Special counsel Robert Mueller’s indictment of 12 Russian intelligence officials may be the most vivid illustration yet of how cryptocurrencies can be used for alleged criminal purposes.
The indictment includes charges of money laundering through the use of Bitcoin, the leading virtual currency, to mask the illegal activities of officers in the GRU, a Russian military intelligence agency.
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Though cryptocurrencies have been tied to illicit activity in the past, the prominent mention of Bitcoin throughout the indictment could increase scrutiny of the new financial sector, which is already viewed skeptically by many regulators.
“Bitcoin faces the same challenges of perception that the early internet did,” said Jerry Brito, executive director of the virtual currency policy and advocacy nonprofit Coin Center. “Good guys can use it and bad guys can use it.”
Mueller’s indictment charges that the Russians conspired to launder the equivalent of more than $95,000 to “facilitate the purchase of infrastructure used in their hacking activity" during the 2016 presidential election. They used a "web of transactions structured to capitalize on the perceived anonymity of cryptocurrencies such as Bitcoin,” it said.
The spies engaged in a practice called mining — using a computer to help process Bitcoin and record transactions — to help fund their equipment purchases, Mueller’s team alleged. They also used dummy accounts and one or more third-party exchanges to try to conceal who they were and what they were doing.
Though Bitcoin is pseudonymous — meaning it masks user identities with lengthy alphanumeric keys in its public ledger, called a blockchain — advocates and law enforcement officials say that public record makes it easier to track than its reputation suggests.
Still, earlier this year the Treasury Department expressed concern that a number of companies involved in virtual currencies, particularly those located outside the U.S., aren’t following basic anti-money laundering standards.
“There are significant challenges to investigating foreign virtual currency businesses, because most jurisdictions do not regulate and supervise virtual currency businesses,” a Treasury official wrote to Sen. Ron Wyden (D-Ore.) following an inquiry into how the department was regulating cryptocurrencies.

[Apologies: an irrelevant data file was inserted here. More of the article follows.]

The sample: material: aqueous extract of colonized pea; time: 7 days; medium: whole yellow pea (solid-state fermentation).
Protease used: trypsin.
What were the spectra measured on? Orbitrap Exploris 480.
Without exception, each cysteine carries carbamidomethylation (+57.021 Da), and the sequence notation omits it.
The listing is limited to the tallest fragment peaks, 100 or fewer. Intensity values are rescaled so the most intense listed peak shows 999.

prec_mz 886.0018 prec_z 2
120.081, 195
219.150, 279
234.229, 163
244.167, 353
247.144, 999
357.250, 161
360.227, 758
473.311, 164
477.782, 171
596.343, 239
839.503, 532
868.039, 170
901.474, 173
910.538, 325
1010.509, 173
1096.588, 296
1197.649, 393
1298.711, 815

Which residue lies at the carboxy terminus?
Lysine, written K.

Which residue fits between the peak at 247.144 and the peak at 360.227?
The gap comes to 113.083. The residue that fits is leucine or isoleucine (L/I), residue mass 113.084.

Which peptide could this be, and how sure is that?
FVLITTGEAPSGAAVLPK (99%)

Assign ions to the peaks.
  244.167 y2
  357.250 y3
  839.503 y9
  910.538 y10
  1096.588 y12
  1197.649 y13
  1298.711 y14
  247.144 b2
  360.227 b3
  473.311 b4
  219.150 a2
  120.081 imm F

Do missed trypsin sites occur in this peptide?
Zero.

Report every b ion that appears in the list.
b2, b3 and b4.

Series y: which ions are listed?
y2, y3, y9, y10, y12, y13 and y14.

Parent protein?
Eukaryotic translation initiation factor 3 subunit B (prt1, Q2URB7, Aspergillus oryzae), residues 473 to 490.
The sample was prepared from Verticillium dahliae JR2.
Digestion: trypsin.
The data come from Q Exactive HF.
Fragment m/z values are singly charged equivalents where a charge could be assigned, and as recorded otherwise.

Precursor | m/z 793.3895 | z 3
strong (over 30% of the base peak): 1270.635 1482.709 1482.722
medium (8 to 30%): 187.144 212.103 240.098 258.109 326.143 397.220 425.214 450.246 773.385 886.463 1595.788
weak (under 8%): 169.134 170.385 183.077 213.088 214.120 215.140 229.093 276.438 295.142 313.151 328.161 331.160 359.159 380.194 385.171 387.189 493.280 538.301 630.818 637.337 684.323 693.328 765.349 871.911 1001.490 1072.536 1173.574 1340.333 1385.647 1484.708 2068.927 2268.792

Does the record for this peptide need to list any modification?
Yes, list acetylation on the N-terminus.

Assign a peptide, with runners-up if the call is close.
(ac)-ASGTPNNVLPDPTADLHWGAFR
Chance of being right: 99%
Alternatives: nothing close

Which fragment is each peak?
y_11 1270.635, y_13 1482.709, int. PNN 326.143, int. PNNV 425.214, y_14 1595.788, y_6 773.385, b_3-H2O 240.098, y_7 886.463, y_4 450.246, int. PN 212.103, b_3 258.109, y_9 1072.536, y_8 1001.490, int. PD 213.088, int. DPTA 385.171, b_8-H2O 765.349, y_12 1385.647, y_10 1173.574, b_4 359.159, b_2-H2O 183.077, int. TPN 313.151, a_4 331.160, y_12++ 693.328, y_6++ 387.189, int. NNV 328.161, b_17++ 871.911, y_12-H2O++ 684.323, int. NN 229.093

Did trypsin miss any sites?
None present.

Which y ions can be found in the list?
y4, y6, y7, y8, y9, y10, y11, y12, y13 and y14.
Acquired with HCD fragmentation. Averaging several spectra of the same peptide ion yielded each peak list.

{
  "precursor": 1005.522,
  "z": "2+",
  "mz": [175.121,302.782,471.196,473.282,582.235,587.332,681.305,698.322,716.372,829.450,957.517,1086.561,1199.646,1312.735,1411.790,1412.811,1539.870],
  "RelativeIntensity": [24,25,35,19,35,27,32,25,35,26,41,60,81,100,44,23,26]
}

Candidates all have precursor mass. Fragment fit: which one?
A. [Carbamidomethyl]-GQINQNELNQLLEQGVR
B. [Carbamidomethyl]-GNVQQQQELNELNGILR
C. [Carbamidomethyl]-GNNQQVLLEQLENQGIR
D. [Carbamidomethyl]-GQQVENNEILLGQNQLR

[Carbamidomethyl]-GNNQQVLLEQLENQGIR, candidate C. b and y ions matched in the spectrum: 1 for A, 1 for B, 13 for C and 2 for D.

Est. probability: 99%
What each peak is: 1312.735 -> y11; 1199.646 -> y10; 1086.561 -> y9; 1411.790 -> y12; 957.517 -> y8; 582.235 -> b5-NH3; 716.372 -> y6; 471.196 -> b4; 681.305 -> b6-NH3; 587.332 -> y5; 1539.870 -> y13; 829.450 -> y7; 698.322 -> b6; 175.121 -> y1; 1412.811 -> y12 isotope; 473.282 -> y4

Russia in particular seems fond of using the technology to evade the U.S.’ influence over the financial system. According to published reports, Russian President Vladimir Putin spoke about the potential for digital currencies to sidestep "limitations" on international finance during his annual nationally televised listening session.
A Russian exchange, BTC-e, was shut down last summer by Treasury’s anti-money laundering wing, the Financial Crimes Enforcement Network, for “willfully violating” the law. One of BTC-e’s operators, Alexander Vinnik, a Russian, was arrested in Greece; the FBI was one of the agencies coordinating with FinCEN on the operation.
According to The Associated Press, Vinnik was extradited to France, where he was also charged Friday with money laundering and other crimes related to the exchange.
And last year Russia sent an officer from its other primary intelligence service, FSB, to lead a delegation to an international standards conference focused on blockchain software.
The measures would either mandate a report for a comprehensive approach or create an interagency task force to combat the illegal use of digital assets. But they wouldn’t significantly alter the legal treatment of those currencies — a major fear of the industry and its advocates.
Brito, of Coin Center, acknowledged the image problem of Bitcoin and other digital assets, but he said he didn’t think law enforcement would call for a change in their legal treatment.